The 24-year old Brook is more physically gifted than Jones and certainly appears to have the talent to compete at the top, but has yet to fight anyone even remotely close to world class level. At this point and until he steps up in class, there are more questions than answers when it comes to Kell Brook.
Stepping away from Jones and Brook, the division is basically divided into two categories: Second-tier, marginally talented foreign-based fringe contenders and veteran 140 lb. re-treads moving up to exploit a weak welterweight class.
The former group boasts names such as Jan Zaveck, Viacheslav Senchenko, Selcuk Aydin, Rafal Jackiewicz, Delvin Rodriguez, and Matthew Hatton. There are some competitive bouts to be made from these names, but none will produce much interest outside of they’re respective countries and, obviously, the possibility of producing an era-defining blockbuster from that group is slim.
Among the former jr. welterweight players to move up, the names are more recognizable, but not any more likely to make an impact. Paulie Malignaggi, Randall Bailey, Junior Witter, and Souleymane M’baye are all former titlists at 140, but unlikely to make any real headlines at 147.
Outsiders like Soto Karass, Sebastian Lujan, Said Ouali, and Alfonso Gomez can provide some filler material, but none are exactly prime time players either.
Really, there isn’t much difference in quality from the #4 ranked welterweight right down to the #20 slot. This kind of parity is usually good for the overall health of a division, but when it comes down to one of boxing’s glamor divisions in an era without a dominant heavyweight class, this is only bad news for the sport.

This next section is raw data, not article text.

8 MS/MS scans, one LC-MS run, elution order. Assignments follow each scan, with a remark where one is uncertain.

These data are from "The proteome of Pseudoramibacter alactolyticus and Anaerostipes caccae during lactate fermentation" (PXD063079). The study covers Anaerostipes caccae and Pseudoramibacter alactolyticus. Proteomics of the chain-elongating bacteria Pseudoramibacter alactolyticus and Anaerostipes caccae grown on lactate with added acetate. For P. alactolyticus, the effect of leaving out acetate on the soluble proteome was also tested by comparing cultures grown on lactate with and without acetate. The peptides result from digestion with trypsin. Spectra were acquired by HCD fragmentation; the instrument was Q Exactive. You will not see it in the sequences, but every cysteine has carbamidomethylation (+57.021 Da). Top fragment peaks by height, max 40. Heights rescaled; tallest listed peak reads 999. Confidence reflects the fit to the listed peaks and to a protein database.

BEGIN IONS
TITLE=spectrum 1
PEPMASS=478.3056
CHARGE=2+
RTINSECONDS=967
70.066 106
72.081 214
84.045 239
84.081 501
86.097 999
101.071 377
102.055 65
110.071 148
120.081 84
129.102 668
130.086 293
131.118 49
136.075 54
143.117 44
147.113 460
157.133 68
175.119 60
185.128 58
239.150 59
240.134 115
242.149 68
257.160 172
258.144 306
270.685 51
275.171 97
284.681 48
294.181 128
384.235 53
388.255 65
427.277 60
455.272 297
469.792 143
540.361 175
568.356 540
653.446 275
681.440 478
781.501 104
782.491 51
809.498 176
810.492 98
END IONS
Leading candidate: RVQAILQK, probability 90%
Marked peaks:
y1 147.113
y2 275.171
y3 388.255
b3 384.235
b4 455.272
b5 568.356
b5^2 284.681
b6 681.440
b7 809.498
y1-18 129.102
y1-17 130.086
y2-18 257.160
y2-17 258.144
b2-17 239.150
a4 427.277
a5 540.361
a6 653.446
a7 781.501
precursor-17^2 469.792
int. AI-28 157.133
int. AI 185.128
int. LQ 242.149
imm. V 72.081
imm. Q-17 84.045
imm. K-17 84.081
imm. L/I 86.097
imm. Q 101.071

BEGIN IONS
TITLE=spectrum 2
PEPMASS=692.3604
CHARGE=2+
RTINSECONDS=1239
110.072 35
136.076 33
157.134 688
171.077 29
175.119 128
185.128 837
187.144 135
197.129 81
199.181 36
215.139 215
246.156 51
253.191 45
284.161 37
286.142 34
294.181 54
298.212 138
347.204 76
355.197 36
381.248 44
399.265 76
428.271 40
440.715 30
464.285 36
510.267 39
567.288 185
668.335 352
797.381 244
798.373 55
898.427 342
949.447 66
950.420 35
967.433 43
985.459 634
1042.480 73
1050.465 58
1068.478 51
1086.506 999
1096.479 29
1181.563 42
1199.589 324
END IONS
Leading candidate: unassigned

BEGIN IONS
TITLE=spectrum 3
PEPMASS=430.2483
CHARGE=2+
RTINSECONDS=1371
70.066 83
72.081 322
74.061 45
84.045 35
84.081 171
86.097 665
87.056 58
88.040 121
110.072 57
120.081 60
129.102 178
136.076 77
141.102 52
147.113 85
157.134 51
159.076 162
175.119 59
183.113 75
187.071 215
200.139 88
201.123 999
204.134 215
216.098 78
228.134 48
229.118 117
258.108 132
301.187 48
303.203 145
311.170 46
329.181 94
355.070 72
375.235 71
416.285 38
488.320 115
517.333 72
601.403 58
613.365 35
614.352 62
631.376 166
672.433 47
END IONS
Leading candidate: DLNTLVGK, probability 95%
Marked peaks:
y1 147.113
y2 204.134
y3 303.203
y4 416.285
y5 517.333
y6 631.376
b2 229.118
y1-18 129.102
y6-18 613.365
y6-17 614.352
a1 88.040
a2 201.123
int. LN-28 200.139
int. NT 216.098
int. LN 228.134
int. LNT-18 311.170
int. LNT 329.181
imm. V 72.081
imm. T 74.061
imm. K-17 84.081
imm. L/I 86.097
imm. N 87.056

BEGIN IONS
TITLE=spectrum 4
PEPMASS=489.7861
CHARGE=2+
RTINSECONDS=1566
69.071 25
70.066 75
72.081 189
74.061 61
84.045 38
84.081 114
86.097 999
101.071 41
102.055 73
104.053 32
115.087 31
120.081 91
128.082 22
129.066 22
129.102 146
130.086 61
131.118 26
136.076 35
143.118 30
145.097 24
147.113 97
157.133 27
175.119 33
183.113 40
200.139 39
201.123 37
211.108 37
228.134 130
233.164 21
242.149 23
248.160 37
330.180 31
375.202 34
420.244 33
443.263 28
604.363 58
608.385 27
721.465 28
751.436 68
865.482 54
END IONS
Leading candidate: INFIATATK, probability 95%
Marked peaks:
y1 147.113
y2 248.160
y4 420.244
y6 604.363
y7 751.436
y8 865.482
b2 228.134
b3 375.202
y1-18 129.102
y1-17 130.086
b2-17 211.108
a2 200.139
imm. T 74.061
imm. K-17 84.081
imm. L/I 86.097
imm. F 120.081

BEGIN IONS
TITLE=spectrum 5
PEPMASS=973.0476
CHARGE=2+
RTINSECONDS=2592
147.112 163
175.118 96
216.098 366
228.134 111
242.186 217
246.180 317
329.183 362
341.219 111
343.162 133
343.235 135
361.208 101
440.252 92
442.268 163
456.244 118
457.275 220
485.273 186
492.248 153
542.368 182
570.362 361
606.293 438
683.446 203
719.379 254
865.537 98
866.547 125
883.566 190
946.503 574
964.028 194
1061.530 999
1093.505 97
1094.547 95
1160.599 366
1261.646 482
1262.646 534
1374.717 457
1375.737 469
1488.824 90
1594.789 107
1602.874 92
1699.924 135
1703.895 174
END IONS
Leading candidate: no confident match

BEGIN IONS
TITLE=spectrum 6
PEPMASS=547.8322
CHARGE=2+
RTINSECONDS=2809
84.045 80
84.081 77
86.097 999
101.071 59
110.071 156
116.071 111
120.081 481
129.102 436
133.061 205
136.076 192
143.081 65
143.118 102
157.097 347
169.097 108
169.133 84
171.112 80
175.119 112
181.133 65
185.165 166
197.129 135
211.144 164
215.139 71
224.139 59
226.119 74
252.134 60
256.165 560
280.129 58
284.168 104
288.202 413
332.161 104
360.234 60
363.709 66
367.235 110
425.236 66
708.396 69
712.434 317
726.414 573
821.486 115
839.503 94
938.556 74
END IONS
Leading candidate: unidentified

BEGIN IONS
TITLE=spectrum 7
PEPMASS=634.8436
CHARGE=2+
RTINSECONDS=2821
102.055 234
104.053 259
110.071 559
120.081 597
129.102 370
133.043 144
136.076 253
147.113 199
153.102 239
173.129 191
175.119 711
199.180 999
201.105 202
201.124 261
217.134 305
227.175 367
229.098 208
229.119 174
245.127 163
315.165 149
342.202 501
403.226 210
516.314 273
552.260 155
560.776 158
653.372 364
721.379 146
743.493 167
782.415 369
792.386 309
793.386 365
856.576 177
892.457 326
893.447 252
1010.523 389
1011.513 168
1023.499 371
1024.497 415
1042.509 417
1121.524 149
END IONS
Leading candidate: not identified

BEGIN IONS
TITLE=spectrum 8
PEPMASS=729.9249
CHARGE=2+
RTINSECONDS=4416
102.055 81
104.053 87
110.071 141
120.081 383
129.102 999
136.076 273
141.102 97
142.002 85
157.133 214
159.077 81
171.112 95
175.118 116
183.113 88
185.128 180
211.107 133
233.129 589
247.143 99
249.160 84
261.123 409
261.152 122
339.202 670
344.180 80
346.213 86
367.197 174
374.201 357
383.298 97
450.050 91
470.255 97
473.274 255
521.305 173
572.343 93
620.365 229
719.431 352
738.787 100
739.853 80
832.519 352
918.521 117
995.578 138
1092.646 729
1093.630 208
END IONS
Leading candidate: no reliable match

WBA jr. welterweight champ, Amir Khan, will likely outgrow 140 before he runs out of opponents and offers some optimism for the future, but only if Pacquiao or Mayweather are there to meet him. Otherwise, Khan will be in the same boat as Berto and of anyone else who can’t make a deal with Top Rank for a Pacquiao fight or convince Mayweather to make another cash grab.
Saul Alvarez is another much-hyped prospect who, despite recent fights at the 154 limit, insists that he will come down to conquer 147. “El Canelo” is a solid prospect with a strong fan base, but at 20 years of age, nothing is for sure.
In a lot of ways, the situation at 147 right now can be seen as a microcosm for everything wrong with the 2010 version of professional boxing.
Bogged down in politics and greed, the narrative of the sport has been frozen and the inmates are now running the asylum with little regard for anything more than stroking their own massive egos.
But the saving grace of boxing is that it only takes one guy, one professional with true respect for the sport, to turn things around. The questions are: Who? and How long will we have to wait?